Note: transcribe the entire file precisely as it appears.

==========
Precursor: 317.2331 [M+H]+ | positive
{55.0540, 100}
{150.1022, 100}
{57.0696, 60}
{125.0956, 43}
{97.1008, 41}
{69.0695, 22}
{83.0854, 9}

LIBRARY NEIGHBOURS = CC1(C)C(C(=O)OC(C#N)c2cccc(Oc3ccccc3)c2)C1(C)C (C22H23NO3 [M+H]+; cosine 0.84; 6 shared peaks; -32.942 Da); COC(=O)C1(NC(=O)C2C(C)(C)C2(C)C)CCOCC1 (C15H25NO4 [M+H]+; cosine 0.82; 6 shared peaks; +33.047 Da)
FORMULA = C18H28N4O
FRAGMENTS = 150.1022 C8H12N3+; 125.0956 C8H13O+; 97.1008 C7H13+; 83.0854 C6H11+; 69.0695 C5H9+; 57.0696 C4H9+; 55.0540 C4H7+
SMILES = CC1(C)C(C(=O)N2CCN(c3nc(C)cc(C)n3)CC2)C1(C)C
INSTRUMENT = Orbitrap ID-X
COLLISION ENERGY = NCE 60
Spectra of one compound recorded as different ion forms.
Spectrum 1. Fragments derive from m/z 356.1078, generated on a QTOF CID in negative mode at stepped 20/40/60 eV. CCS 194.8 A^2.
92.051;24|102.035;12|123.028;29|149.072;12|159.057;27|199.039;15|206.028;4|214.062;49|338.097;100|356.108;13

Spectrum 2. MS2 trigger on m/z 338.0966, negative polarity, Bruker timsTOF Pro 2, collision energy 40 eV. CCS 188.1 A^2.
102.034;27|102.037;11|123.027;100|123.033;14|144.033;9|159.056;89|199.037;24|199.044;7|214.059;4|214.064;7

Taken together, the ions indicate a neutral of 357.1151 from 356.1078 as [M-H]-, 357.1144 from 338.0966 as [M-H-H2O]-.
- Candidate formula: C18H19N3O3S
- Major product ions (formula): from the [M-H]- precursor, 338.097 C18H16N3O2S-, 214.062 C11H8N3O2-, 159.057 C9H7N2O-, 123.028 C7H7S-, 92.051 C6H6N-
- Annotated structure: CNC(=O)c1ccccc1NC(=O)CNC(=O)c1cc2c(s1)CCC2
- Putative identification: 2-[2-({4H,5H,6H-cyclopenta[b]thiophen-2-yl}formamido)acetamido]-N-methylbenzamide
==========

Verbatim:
Precursor: 317.2331 [M+H]+ | positive
{55.0540, 100}
{150.1022, 100}
{57.0696, 60}
{125.0956, 43}
{97.1008, 41}
{69.0695, 22}
{83.0854, 9}

LIBRARY NEIGHBOURS = CC1(C)C(C(=O)OC(C#N)c2cccc(Oc3ccccc3)c2)C1(C)C (C22H23NO3 [M+H]+; cosine 0.84; 6 shared peaks; -32.942 Da); COC(=O)C1(NC(=O)C2C(C)(C)C2(C)C)CCOCC1 (C15H25NO4 [M+H]+; cosine 0.82; 6 shared peaks; +33.047 Da)
FORMULA = C18H28N4O
FRAGMENTS = 150.1022 C8H12N3+; 125.0956 C8H13O+; 97.1008 C7H13+; 83.0854 C6H11+; 69.0695 C5H9+; 57.0696 C4H9+; 55.0540 C4H7+
SMILES = CC1(C)C(C(=O)N2CCN(c3nc(C)cc(C)n3)CC2)C1(C)C
INSTRUMENT = Orbitrap ID-X
COLLISION ENERGY = NCE 60
Spectra of one compound recorded as different ion forms.
Spectrum 1. Fragments derive from m/z 356.1078, generated on a QTOF CID in negative mode at stepped 20/40/60 eV. CCS 194.8 A^2.
92.051;24|102.035;12|123.028;29|149.072;12|159.057;27|199.039;15|206.028;4|214.062;49|338.097;100|356.108;13

Spectrum 2. MS2 trigger on m/z 338.0966, negative polarity, Bruker timsTOF Pro 2, collision energy 40 eV. CCS 188.1 A^2.
102.034;27|102.037;11|123.027;100|123.033;14|144.033;9|159.056;89|199.037;24|199.044;7|214.059;4|214.064;7

Taken together, the ions indicate a neutral of 357.1151 from 356.1078 as [M-H]-, 357.1144 from 338.0966 as [M-H-H2O]-.
- Candidate formula: C18H19N3O3S
- Major product ions (formula): from the [M-H]- precursor, 338.097 C18H16N3O2S-, 214.062 C11H8N3O2-, 159.057 C9H7N2O-, 123.028 C7H7S-, 92.051 C6H6N-
- Annotated structure: CNC(=O)c1ccccc1NC(=O)CNC(=O)c1cc2c(s1)CCC2
- Putative identification: 2-[2-({4H,5H,6H-cyclopenta[b]thiophen-2-yl}formamido)acetamido]-N-methylbenzamide